Preet Bharara, Prosecutors, and the Press

The United States attorney in Manhattan, Preet Bharara, is currently the subject of a good deal of adulation in New York-based news media, both local and national. He is very quotable, and it seems as if reporters don't have much trouble finding out about his pending investigations even if  the law requires investigators to keep them secret. He is putting away one corrupt politician after another, capped in the past two weeks by the sentencing of the former speaker of the New York State Assembly, Democrat Sheldon Silver (12 years) and the former majority leader of the State Senate, Republican Dean Skelos (5 years, less than half of what Bharara wanted). And if the leaks being published here and there are accurate, he is hot on the trail of Mayor Bill de Blasio for alleged fundraising violations and working his way into  Gov. Andrew Cuomo's inner circle, too.

There is an unfortunate tendency in journalism to treat prosecutors uncritically, and no matter how many times prosecutors foul up in horrendous ways, that never seems to change. They're treated as if they've ridden in on a white horse. I probably did the same for a time when I was a newspaper reporter covering courts, crime and politics. It's satisfying to see the mighty fall if they deserve it. But prosecutors are mighty, too, and their power tends to go unquestioned.

Jeffrey Toobin provides a more balanced look at Bharara in his New Yorker piece "The Showman," which focuses on Bharara's  penchant for publicity. Bharara is one of those prosecutors willing to try out novel uses of the law to make a high-profile case. But that quality seemed to desert him when it came to prosecuting the Wall Street executives at the companies responsible for the 2008 financial collapse. As Toobin writes:

Before Bharara became known as the scourge of insider trading—a 2012 Time cover story called him the “top cop” of Wall Street—he gained attention for the cases he did not bring against the financial industry. He took office in 2009, at the height of the mortgage crisis, and the Southern District, along with the Justice Department, in Washington, conducted investigations of the major firms and individuals involved in the financial collapse. No leading executive was prosecuted. Bernie Sanders, the Presidential candidate, says in his stump speech, “It is an outrage that not one major Wall Street executive has gone to jail for causing the near-collapse of the economy. The failure to prosecute the crooks on Wall Street for their illegal and reckless behavior is a clear indictment of our broken criminal-justice system.”

In a conversation in his office, Bharara rejected the critique. Without going into specifics, he said that his team had looked at Wall Street executives and found no evidence of criminal behavior. “It shouldn’t come as a surprise to anyone that the things that we had either been assigned before I got here or had the initiative to look at were looked at really, really carefully and really, really hard by the best people in the office,” he said. “There’s a natural frustration, given how bad the consequences were for the country, that more people didn’t go to prison for it, because it’s clearly true that when you see a bad thing happen, like you see a building go up in flames, you have to wonder if there’s arson. You have to wonder if there’s anybody prosecuting. Now, sometimes it’s not arson, it’s an accident. Sometimes it is arson, and you can’t prove it.”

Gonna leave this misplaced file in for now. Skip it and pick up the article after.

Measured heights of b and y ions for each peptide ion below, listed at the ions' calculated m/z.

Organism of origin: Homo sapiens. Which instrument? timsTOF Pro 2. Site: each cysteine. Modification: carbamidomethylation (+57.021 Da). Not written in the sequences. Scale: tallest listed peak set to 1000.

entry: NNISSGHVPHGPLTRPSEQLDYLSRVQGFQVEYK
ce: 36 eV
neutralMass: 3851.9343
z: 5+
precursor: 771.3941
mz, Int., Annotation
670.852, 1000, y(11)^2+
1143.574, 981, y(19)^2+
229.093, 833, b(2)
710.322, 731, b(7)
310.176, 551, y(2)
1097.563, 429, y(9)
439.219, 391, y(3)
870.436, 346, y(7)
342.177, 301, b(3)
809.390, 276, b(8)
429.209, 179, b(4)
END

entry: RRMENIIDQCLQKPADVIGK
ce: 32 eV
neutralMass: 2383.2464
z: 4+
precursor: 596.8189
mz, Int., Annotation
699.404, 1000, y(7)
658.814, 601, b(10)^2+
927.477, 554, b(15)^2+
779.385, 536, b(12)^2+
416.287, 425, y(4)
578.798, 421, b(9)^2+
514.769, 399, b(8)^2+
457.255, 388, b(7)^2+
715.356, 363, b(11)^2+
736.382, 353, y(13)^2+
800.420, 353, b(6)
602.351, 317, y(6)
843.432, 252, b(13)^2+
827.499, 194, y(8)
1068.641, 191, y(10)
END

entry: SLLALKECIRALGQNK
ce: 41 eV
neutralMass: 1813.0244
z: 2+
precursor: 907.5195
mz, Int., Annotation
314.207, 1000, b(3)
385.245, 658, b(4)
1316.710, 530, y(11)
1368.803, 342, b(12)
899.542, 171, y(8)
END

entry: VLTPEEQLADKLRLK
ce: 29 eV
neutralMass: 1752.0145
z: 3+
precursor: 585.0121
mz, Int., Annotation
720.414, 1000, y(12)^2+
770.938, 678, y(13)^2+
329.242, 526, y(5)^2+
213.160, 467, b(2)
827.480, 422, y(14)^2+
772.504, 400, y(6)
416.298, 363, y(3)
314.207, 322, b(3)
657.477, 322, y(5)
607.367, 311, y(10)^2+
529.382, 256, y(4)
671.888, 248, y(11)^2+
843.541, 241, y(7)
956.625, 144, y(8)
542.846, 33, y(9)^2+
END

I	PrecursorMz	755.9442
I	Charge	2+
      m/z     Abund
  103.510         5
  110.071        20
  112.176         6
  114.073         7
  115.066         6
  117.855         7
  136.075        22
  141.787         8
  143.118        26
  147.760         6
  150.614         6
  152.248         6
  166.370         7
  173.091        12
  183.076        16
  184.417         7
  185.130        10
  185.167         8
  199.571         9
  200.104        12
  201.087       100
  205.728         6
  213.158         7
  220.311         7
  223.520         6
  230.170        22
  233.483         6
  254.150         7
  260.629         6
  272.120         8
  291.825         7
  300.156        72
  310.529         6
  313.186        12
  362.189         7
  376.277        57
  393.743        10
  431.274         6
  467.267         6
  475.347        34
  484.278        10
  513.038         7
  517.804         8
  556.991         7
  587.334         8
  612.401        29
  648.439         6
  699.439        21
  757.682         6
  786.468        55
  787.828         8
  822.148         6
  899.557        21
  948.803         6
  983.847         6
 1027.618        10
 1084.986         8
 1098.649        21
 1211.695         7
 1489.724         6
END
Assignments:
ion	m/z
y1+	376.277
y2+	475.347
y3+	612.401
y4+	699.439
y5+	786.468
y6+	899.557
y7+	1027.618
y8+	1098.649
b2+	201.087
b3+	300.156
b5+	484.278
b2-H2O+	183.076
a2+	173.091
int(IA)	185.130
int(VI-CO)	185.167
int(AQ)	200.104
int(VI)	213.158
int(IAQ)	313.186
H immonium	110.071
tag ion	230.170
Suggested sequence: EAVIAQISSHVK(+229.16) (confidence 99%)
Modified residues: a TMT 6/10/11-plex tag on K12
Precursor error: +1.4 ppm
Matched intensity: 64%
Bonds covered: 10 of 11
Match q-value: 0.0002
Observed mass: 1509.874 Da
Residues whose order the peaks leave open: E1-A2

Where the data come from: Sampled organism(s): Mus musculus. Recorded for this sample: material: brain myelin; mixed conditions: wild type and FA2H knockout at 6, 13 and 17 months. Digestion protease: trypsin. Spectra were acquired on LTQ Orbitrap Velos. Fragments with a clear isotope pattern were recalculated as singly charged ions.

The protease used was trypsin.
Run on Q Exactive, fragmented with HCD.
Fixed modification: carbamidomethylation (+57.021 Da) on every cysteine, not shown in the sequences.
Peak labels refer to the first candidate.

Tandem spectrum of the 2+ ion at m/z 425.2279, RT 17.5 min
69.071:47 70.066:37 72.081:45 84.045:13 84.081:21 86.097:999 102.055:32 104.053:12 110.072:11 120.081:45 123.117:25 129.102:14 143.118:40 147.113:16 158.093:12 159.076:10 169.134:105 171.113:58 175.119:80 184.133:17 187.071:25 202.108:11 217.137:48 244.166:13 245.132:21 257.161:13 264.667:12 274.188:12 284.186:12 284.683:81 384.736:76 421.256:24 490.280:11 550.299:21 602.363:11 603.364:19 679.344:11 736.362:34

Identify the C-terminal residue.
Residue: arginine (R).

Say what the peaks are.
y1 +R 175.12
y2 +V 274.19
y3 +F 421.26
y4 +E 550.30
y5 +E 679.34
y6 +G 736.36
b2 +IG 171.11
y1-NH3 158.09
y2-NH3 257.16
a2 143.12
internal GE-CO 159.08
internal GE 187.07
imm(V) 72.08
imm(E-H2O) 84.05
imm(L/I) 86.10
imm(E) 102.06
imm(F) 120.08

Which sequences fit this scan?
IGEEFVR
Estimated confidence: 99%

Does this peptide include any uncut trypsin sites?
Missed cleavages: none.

Eric Holder, who, as Attorney General, was Bharara’s boss for six years, made a similar point. “Do you honestly think that Preet Bharara and all those hotshots in the U.S. Attorney’s office would not have made those cases if they could?” he said. “Those are career-making cases. Those cases are your ticket. The fight would have been over who got to try them. We just didn’t have the evidence.”

Count me among those who don't buy that. There was no material misrepresentation of the finances at Lehman Brothers and other firms? There was no provable fraud involved in peddling securities based on obviously fraudulent mortgages? Such a case would involve taking on the titans of Wall Street and the lawyers who provided them with cover through friendly legal opinions. Bharara got his job through a great supporter and beneficiary of Wall Street, Senator Charles Schumer, whom he worked for in the Senate. He made no cases.

Instead, Bharara capitalized on the anti-Wall Street atmosphere by making many highly publicized insider trading cases -- "career-making cases" also, to borrow Holder's phrase. But those cases are marginal compared to what Bharara could have gone after.

Toobin does a good job of rather politely portraying Bharara as a publicity hound. He doesn't draw the comparison, but it reminds me a lot of what I observed as a reporter covering Rudy Giuliani as U.S. attorney in the 1980s. Much as happened under Giuliani, the judges are beginning to take note and to scrutinize Bharara's methods more closely.

We need aggressive prosecutors, but there is a great risk in giving people so powerful a free ride on that white horse.

 

 

Paul Moses, a contributing writer at Commonweal, is the author of The Saint and the Sultan: The Crusades, Islam and Francis of Assisi's Mission of Peace (Doubleday, 2009) and An Unlikely Union: The Love-Hate Story of New York's Irish and Italians (NYU Press, 2015). Follow him on Twitter @PaulBMoses. 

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